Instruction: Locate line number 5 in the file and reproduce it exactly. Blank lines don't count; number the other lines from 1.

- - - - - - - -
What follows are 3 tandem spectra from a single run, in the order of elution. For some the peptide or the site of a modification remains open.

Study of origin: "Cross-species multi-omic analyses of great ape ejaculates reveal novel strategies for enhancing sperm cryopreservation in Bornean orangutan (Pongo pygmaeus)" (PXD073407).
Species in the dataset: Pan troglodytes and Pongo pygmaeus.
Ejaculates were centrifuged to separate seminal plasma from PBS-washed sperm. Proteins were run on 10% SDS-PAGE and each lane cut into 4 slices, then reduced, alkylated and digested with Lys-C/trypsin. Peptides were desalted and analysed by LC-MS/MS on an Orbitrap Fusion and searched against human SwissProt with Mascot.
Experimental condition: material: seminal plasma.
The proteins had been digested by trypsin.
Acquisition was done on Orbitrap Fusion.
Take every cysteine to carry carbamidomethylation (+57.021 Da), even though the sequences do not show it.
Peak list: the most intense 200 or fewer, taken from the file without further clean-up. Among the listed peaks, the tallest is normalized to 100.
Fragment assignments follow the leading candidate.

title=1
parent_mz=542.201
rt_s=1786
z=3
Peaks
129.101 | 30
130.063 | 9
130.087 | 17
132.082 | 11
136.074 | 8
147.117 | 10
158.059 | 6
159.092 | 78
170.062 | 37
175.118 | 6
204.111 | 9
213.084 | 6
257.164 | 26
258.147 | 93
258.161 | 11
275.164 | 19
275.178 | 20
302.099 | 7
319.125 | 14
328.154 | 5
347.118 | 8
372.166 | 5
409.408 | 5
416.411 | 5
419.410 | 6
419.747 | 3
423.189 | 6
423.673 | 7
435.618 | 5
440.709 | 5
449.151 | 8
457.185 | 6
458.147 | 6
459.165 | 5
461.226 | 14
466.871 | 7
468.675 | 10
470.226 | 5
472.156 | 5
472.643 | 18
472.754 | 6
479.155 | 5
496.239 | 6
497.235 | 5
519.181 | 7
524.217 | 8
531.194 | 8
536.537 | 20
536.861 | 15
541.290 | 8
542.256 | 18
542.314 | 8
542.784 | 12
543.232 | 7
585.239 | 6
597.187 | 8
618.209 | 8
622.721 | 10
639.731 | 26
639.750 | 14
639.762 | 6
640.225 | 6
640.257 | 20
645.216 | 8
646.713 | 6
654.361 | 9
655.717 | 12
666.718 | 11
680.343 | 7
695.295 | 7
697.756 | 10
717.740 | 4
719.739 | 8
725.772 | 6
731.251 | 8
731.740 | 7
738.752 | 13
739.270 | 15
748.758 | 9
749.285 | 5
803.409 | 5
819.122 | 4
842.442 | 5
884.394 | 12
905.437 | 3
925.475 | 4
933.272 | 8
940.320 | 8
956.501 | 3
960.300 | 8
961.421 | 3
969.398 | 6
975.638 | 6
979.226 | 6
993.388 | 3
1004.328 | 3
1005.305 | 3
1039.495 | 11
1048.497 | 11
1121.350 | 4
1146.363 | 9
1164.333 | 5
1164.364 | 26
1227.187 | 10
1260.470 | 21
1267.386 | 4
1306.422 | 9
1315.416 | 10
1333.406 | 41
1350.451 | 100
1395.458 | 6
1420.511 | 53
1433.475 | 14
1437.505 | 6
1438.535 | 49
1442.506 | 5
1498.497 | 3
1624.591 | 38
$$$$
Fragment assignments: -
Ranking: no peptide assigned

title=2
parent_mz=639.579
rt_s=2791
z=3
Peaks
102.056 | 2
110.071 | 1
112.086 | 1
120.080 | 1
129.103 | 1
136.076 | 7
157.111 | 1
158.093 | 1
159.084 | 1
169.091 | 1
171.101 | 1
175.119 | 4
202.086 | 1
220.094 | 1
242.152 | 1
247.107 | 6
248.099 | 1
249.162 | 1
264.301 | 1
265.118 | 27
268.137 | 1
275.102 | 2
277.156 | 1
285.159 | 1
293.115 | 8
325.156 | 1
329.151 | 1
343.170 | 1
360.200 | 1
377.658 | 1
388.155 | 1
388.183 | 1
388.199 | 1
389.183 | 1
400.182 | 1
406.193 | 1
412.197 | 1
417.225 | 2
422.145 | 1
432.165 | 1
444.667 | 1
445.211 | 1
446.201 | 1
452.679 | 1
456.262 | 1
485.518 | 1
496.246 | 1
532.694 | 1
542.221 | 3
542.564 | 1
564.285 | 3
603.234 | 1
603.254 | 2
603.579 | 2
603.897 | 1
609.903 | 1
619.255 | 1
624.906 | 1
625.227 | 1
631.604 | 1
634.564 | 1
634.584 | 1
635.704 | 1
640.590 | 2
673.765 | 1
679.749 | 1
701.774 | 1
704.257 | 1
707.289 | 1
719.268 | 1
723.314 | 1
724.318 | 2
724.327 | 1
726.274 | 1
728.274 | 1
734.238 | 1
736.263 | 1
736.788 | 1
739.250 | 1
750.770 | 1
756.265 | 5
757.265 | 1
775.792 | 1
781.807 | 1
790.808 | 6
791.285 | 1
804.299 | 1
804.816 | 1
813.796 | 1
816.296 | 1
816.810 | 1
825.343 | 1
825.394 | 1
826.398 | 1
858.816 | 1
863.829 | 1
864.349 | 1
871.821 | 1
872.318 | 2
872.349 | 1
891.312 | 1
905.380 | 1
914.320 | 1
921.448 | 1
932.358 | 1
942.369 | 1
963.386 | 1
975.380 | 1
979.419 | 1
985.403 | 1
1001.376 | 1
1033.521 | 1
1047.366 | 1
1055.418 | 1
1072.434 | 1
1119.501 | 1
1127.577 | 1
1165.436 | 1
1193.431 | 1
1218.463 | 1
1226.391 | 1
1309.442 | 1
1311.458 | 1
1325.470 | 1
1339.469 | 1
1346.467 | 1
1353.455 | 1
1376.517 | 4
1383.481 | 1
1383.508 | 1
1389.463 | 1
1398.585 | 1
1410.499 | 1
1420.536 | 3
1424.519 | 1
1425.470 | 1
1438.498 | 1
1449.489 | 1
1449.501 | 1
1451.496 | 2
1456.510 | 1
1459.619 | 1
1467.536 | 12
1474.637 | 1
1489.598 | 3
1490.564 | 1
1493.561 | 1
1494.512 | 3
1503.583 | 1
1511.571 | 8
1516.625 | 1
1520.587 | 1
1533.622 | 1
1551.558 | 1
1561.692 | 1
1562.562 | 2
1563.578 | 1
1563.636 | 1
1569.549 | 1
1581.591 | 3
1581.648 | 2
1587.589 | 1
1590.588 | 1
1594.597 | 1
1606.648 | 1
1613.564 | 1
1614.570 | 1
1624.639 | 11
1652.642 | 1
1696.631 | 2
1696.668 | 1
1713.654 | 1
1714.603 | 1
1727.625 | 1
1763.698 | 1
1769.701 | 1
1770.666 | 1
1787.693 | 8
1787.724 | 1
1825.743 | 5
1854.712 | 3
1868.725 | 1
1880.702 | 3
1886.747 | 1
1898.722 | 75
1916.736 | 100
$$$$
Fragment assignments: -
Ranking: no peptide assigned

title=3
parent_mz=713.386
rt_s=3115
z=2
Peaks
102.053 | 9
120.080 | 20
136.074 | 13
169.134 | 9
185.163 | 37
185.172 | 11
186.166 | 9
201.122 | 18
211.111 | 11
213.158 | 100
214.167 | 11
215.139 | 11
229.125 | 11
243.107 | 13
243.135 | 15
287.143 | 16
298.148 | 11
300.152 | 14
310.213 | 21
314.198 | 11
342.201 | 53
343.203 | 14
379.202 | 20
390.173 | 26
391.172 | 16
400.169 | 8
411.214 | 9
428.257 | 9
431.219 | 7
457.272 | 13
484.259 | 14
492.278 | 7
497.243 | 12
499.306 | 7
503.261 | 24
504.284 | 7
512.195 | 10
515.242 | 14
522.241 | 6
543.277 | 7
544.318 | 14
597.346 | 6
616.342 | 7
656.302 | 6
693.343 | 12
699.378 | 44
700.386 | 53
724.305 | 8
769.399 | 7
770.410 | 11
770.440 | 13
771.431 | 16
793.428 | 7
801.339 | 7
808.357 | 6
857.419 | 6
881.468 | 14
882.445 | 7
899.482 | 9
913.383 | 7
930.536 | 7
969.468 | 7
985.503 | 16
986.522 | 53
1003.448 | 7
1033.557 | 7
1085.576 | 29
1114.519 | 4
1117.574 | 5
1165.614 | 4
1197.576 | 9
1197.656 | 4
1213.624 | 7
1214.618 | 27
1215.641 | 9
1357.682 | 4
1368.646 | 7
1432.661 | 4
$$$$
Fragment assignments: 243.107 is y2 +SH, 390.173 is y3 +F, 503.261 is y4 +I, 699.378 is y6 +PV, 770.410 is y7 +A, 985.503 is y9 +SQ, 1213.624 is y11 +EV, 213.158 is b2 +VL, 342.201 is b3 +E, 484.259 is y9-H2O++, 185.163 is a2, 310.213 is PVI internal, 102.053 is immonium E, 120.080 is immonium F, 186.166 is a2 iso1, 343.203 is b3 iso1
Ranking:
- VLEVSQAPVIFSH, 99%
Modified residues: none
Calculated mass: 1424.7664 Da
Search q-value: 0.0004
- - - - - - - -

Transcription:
Experimental condition: material: seminal plasma.